wind turbine types
Wind turbines have two main design categories: horizontal and vertical axis. The horizontal-axis turbine typically has a three-blade vertical propeller that catches the wind face-on. The vertical turbine has a set of blades that spins around a vertical axis. Each type has its advantages and disadvantages and is suited to different environments.
Wind Direction and Speed
To work properly, the horizontal-axis turbine needs the wind to flow at a right angle to the blades. If it blows from a different direction than the blades are facing, the turbine gets much less energy from the wind. To accommodate changes in wind direction, the turbine has a yaw drive that rotates the unit’s direction. However, the drive adapts slowly to changing directions because it must turn the entire turbine and propeller assembly. By contrast, a vertical turbine runs well regardless of wind direction, making it better-suited to urban areas with tall buildings where wind turbulence is a given. The vertical-axis design allows it to operate on lower wind speeds than is possible with the horizontal turbine.
Wind Energy Efficiency
Horizontal-axis turbines convert more of the wind’s energy into useful mechanical motion because the blades are perpendicular to wind direction, and the blades pick up the energy throughout their range of movement. By comparison, the blades on a vertical-axis turbine suffer an efficiency disadvantage, capturing energy from the wind only on the front side; at the rear part of their rotation, they drag on the system.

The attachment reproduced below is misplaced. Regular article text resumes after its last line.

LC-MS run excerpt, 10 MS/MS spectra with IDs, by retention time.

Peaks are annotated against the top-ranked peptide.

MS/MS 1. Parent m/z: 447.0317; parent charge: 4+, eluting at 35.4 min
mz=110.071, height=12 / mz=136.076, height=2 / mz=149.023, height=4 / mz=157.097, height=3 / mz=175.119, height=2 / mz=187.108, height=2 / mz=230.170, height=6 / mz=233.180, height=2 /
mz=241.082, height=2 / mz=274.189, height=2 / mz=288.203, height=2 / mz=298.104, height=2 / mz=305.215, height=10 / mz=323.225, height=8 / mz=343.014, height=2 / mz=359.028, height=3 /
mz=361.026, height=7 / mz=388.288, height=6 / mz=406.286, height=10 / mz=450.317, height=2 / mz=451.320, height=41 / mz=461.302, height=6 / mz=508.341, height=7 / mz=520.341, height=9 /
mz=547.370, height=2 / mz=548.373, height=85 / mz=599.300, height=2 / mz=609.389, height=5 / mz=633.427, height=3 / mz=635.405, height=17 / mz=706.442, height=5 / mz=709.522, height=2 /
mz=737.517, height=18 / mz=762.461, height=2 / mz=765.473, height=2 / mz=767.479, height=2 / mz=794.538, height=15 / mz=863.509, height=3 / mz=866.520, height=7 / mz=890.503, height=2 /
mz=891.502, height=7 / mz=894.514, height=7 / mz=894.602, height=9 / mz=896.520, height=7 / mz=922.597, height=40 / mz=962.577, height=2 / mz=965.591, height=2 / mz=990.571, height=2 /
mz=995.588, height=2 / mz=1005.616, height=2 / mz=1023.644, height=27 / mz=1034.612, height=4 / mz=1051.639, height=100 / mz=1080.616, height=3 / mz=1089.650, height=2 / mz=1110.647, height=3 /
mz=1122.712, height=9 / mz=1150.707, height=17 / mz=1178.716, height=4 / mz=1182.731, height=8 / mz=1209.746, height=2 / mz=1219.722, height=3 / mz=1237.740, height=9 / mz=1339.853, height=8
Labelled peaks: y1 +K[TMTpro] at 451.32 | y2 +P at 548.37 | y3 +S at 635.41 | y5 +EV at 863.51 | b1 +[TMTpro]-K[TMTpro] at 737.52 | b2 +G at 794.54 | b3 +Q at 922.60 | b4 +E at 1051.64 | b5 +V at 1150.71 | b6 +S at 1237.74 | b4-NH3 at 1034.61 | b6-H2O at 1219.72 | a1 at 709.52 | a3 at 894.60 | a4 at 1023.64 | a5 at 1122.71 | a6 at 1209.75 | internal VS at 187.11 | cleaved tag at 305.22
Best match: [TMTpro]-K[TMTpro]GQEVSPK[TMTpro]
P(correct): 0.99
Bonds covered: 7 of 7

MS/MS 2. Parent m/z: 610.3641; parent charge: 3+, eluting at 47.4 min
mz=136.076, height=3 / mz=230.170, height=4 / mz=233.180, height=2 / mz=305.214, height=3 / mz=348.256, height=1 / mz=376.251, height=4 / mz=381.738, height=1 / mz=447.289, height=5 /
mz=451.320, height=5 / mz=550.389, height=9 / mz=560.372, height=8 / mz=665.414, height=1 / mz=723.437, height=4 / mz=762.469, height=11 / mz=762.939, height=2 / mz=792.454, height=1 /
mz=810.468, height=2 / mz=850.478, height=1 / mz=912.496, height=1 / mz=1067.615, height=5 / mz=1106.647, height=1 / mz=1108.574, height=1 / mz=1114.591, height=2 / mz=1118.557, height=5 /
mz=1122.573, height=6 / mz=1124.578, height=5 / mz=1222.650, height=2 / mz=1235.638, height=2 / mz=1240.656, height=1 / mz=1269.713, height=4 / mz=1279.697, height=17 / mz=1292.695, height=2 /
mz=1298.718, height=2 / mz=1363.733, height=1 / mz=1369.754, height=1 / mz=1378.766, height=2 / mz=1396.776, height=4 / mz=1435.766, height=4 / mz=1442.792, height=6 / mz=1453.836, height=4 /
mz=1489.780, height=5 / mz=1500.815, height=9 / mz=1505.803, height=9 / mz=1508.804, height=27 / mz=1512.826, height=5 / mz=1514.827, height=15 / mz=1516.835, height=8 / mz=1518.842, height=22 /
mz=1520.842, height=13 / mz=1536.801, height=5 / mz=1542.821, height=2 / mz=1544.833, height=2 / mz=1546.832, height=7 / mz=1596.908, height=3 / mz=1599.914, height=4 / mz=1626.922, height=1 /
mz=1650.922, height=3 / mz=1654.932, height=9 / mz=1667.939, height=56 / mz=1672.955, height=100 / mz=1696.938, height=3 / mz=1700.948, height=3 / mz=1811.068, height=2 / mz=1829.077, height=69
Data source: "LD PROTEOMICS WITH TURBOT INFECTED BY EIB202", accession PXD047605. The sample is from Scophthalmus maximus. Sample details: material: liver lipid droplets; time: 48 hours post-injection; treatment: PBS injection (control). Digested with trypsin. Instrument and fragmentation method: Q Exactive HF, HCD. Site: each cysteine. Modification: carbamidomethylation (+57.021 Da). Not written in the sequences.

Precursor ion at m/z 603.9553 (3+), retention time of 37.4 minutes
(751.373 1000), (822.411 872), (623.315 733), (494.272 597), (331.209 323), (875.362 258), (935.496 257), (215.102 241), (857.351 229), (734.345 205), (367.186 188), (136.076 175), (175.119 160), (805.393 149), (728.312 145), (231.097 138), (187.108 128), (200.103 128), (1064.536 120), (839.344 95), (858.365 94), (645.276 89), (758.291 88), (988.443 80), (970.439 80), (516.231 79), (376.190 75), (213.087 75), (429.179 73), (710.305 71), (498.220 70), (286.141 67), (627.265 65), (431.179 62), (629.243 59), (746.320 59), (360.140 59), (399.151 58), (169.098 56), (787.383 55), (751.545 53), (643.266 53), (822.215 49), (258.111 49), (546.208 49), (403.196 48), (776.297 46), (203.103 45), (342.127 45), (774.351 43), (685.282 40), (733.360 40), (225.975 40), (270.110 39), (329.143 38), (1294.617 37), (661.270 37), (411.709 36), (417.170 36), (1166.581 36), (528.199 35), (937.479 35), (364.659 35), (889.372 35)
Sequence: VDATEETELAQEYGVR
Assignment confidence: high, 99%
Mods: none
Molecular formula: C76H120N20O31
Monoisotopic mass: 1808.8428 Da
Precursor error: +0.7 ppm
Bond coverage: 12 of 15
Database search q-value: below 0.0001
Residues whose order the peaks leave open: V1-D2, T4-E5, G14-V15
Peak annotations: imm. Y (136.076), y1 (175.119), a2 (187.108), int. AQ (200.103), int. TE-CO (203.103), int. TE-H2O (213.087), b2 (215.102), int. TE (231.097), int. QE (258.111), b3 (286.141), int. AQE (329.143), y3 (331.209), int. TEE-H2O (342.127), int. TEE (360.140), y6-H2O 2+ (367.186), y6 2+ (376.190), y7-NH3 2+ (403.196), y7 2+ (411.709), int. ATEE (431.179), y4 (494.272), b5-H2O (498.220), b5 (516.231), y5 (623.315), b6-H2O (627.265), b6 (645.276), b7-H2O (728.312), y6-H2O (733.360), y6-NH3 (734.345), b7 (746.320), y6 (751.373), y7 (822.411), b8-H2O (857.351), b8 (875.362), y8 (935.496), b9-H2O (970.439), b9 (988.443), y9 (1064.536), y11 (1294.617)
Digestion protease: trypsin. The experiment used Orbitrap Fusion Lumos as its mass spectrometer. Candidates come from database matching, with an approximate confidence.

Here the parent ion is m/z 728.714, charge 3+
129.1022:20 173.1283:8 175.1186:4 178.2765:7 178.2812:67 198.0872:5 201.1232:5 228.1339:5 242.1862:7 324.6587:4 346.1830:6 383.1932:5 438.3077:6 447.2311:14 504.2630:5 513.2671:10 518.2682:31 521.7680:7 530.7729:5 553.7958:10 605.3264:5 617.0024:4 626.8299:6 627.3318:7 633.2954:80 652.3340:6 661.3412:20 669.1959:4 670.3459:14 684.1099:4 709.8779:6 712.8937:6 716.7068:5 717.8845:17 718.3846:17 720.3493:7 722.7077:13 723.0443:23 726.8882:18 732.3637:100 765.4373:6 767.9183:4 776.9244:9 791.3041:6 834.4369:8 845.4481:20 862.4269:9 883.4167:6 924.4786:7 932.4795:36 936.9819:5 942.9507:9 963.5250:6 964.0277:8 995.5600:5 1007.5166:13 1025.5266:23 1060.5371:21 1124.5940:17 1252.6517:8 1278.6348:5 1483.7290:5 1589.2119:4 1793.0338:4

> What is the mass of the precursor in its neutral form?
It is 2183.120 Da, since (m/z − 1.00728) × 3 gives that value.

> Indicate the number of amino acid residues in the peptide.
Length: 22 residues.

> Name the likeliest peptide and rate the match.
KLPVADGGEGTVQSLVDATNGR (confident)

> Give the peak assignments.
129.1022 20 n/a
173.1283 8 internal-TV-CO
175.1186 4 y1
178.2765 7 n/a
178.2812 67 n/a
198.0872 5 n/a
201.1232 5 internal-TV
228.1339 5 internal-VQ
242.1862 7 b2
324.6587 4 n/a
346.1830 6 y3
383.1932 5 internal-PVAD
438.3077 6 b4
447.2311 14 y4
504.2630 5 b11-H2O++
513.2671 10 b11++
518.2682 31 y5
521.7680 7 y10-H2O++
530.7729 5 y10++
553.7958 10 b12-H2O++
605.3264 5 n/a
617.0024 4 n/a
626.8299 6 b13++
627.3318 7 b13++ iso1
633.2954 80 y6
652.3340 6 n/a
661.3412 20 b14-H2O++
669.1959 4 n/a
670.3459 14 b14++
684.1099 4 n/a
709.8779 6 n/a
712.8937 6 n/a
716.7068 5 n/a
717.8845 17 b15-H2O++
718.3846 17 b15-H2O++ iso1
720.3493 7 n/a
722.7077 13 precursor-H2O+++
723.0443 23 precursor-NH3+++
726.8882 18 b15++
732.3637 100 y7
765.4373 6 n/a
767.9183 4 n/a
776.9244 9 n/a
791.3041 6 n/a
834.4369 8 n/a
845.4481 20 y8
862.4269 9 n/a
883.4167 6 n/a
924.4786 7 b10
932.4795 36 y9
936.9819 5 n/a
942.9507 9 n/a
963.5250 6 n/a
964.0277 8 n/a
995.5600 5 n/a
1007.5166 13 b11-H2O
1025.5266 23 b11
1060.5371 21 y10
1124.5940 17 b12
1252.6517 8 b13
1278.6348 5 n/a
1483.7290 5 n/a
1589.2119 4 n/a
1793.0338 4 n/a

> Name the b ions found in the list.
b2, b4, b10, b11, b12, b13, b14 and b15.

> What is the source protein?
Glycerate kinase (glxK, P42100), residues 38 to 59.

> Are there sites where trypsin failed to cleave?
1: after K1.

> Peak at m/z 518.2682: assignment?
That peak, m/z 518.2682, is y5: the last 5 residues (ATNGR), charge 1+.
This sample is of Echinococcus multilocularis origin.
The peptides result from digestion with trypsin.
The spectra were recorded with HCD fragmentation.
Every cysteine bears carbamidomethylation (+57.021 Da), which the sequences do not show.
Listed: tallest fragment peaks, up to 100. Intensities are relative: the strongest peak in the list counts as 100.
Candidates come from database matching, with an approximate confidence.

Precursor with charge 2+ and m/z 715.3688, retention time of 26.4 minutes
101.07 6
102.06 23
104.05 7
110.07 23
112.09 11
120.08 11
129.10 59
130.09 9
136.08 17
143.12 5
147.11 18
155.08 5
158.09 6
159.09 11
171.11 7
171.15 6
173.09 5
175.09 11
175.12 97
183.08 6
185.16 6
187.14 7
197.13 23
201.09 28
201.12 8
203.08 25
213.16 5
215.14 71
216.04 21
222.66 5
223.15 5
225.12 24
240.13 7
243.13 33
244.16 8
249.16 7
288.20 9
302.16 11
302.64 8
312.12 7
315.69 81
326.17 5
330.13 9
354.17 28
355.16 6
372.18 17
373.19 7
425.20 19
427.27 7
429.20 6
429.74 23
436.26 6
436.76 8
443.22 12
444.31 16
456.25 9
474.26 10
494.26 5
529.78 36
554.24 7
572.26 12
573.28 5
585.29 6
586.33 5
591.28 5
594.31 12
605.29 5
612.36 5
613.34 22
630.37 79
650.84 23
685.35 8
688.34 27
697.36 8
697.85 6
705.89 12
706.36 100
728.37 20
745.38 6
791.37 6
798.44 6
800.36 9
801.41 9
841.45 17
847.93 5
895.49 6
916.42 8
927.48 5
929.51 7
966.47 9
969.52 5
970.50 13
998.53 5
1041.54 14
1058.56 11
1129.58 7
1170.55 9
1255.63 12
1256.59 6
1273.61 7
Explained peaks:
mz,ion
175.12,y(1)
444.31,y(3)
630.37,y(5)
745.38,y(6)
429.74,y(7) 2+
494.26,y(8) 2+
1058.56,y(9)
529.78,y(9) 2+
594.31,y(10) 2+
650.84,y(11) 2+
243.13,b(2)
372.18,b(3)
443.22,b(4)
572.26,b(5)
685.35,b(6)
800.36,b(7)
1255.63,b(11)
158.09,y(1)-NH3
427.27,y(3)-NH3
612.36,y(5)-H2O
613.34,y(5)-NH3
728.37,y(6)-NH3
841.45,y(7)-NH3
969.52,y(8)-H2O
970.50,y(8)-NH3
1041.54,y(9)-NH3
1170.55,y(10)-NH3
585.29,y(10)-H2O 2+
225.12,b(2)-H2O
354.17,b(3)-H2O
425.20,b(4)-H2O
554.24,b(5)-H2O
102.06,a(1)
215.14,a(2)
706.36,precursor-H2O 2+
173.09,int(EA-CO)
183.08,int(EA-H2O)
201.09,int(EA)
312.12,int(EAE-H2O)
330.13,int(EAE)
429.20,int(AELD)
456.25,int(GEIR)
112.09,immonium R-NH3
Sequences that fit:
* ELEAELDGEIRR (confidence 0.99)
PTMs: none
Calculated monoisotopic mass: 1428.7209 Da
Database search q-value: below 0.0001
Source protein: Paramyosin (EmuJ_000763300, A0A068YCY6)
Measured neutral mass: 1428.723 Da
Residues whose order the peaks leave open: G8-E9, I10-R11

Mechanical Complexity and Stress
Because it requires a yaw mechanism to adjust to changing wind direction, the horizontal-axis turbine is mechanically more complex than the vertical design. The gyroscopic action of the spinning blades of a horizontal-axis turbine produce stress when the yaw mechanism turns to catch the wind. Over time, the stress can crack the turbine blades and hub. The vertical-axis turbine does not experience this stress.
The horizontal turbine’s tall tower and long blades work well only in wide-open spaces. Vertical turbines are generally much more compact and can be placed on building rooftops and other urban locations with fewer restrictions. The vertical unit’s low height also makes it suitable for areas where wind picks up speed between buildings or over hilltops.
Although the vertical-axis turbine has some advantages over the horizontal design, more large-scale energy developers have chosen the horizontal-axis layout, leaving vertical-axis generation to small commercial operators or individuals. The horizontal axis is simpler to understand and meets the expectations of what a wind turbine should look like. Vertical-axis generators have historically been the object of exaggerated claims, causing skepticism for potential investors of the technology.